Thursday, 8 September 2016

old dutch master

There is a curious museum in Vienna dedicated to counterfeit works of art right across the street from the very genuine Hundertwasser Haus, that I regret we missed, but will be sure to visit next time—if for nothing else by the even stranger case of one of the museum’s contributors, Dutch painter and forger Henricus Antonius van Meegeren. A skilled but perhaps uninspired painter in his own right, van Meegeren’s contemporaries dismissed his work as too derivative and unoriginal, and so the artist turned to making copies of masterpieces. While Europe was embroiled in World War II, the Nazi command was acquiring enormous amounts of treasure and art work from all over Europe, and reportedly there was somewhat of a rivalry between Hitler and Reichsmarschall Hermann Göring to amass the finest collection.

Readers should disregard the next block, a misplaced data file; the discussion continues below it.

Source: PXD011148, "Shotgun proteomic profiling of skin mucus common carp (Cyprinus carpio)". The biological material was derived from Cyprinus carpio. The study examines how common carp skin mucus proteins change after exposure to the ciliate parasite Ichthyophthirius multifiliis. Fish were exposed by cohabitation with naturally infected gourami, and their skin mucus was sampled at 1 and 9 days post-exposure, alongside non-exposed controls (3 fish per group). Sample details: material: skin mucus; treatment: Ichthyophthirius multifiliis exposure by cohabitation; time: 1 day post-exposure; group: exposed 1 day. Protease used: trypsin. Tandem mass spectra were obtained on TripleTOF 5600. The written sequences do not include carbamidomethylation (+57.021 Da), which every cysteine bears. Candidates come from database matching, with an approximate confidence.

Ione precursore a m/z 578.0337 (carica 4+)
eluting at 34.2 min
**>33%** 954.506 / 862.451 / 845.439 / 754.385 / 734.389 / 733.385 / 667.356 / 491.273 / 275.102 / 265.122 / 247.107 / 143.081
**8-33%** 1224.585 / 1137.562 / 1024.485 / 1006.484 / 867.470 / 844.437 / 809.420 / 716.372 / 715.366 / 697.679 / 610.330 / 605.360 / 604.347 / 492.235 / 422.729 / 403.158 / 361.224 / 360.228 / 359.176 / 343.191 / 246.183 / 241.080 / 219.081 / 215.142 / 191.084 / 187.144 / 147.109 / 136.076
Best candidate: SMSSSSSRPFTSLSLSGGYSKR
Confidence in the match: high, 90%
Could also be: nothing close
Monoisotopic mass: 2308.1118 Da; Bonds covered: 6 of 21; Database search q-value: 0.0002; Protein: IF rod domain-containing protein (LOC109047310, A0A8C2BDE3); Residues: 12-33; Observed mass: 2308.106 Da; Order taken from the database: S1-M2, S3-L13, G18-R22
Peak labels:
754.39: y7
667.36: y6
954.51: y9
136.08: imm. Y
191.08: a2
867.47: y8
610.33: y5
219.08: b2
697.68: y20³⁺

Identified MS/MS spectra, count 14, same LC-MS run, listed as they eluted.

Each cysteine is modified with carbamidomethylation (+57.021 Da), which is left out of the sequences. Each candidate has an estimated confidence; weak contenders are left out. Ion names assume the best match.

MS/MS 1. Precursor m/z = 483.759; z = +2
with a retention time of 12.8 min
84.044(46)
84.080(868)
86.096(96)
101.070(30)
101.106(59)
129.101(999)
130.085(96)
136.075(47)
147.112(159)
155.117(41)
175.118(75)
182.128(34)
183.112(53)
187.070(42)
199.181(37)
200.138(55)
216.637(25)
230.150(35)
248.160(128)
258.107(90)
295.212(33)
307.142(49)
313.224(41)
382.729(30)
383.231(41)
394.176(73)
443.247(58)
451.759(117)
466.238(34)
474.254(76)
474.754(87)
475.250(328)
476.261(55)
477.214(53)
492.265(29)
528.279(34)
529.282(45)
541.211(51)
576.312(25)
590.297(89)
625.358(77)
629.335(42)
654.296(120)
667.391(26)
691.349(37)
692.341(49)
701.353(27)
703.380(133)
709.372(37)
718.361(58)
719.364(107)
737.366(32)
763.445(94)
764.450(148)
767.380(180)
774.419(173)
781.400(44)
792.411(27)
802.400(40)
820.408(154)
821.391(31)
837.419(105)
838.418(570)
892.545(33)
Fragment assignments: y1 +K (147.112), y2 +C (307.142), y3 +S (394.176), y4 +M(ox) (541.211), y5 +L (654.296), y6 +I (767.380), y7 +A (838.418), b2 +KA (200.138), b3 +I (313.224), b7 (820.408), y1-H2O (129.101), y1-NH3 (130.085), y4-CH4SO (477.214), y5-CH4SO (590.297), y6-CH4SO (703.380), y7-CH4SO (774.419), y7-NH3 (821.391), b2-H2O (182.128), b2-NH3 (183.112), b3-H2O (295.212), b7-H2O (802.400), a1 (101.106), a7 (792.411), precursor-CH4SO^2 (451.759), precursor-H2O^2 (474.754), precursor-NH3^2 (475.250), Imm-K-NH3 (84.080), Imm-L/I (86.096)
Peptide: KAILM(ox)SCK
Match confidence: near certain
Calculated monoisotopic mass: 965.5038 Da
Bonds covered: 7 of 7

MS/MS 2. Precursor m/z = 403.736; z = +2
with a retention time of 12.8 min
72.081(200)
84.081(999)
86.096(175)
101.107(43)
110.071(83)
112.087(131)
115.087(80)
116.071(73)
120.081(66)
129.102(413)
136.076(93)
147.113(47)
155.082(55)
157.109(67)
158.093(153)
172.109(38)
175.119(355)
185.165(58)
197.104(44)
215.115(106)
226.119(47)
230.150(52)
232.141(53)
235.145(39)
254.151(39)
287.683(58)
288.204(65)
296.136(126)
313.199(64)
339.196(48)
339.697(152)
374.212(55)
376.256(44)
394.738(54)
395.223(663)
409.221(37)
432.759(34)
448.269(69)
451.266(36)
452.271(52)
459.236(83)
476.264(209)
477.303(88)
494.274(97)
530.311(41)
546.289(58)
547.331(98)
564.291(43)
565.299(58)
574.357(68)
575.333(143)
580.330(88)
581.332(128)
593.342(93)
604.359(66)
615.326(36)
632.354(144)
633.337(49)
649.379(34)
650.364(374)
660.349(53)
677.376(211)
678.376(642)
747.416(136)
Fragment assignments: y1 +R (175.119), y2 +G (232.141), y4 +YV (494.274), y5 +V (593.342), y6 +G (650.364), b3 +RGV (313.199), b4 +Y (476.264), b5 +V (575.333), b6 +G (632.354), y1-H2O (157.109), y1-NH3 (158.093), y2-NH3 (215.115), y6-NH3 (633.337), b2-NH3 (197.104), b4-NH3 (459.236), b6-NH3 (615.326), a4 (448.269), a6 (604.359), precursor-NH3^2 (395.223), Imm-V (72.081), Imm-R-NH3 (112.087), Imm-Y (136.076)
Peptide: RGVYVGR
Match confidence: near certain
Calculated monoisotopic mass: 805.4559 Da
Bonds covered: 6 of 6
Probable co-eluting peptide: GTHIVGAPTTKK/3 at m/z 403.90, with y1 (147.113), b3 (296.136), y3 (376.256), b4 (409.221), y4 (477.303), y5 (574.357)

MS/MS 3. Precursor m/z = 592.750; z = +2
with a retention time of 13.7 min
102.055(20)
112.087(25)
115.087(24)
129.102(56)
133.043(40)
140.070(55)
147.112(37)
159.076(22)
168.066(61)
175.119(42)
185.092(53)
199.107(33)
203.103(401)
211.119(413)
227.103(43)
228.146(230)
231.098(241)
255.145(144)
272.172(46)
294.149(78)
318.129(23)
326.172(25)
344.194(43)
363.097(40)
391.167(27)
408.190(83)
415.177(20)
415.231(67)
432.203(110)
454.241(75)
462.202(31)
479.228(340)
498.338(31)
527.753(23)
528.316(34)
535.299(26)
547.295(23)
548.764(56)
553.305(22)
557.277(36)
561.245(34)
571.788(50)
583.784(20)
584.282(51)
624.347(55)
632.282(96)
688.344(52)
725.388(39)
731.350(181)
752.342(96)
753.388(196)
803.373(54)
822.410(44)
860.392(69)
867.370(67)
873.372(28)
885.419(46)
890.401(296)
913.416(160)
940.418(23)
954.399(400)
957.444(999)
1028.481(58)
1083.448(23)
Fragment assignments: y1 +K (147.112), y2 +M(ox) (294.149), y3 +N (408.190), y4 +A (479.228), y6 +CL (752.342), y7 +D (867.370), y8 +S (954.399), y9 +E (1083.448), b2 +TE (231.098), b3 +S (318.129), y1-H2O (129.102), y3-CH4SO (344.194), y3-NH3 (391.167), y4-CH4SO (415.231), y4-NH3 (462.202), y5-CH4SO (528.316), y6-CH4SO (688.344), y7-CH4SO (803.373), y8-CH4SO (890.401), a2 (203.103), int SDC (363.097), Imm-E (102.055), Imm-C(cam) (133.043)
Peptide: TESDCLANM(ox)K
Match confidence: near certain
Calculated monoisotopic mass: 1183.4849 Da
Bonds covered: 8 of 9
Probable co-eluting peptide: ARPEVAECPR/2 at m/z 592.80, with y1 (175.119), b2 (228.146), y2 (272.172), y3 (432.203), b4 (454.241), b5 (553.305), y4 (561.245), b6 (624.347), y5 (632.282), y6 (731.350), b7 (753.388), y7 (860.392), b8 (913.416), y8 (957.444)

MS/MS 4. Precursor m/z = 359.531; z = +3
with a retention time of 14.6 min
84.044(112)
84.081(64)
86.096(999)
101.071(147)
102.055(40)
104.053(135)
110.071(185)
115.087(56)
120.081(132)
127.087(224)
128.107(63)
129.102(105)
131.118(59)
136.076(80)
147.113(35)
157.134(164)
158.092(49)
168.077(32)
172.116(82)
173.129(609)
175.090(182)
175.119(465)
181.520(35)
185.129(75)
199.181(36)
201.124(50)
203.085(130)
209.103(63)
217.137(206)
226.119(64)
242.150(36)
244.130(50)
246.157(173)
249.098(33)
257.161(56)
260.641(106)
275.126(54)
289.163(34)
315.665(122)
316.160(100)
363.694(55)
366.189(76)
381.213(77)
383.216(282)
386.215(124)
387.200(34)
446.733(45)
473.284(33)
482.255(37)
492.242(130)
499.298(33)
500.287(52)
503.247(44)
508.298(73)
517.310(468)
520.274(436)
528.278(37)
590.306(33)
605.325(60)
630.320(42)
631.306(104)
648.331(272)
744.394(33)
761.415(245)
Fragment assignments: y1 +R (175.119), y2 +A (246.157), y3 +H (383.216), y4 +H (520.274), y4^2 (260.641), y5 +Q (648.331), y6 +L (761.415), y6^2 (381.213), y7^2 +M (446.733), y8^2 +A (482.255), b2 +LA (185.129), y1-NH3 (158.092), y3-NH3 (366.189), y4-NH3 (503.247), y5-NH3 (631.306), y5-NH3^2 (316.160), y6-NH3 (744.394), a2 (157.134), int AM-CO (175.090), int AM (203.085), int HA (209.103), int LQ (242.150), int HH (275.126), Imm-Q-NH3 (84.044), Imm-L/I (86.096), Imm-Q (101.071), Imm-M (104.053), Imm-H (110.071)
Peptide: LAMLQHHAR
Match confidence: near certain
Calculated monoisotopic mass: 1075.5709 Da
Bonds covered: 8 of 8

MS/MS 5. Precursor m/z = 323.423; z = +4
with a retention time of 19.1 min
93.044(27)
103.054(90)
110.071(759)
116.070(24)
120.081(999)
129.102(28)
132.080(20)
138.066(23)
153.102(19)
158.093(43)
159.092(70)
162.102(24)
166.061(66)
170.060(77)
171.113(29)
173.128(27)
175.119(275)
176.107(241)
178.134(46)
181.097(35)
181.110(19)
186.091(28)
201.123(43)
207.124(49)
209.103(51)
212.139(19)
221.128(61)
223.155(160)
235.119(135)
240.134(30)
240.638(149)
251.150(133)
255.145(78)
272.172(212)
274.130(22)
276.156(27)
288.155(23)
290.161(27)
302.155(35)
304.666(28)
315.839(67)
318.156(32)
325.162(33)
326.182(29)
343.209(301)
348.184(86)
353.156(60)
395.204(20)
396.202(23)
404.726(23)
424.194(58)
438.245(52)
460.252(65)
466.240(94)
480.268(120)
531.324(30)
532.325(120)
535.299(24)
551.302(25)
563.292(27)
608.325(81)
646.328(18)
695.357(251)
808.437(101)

Göring was surely pleased as punch to have acquired a Vermeer from an art dealer in Amsterdam before his boss. After the war, this painting of Christ and the Adulteress was traced back to van Meegeren, who was summarily thrown into prison for collaboration and for selling a priceless piece of the Netherlands cultural heritage to the Nazis. This crime carried the death-sentence, but in his defense, van Meegeren proclaimed, “I didn’t sell that dirty Nazi a Vermeer, since I painted it myself.” The authorities were doubtful because art experts had vouched for the painting’s authenticity, but van Meegeren was allowed demonstrate his talents with an easel, canvas and palette brought to his jail cell. Experts reexamined more supposed Vermeers—including some hanging in the Rijksmuseum purchased dearly by the Dutch government to prevent them from falling into enemy hands—and found that van Meegeren had duped dozens of people out of millions of guilders. The charges for forgery and fraud didn’t carry as severe penalties and his sentence was commuted to a year in prison. Opinion polls conducted in 1947 after van Meegeren’s release placed him among the most popular war-time heroes of the Netherlands, one cunning enough to fool the entire art world establishment plus the commander of the Nazi armed forces, Göring—who on learning that he had bought a counterfeit acted as if he realised for the first time that there was evil and dishonesty in the world.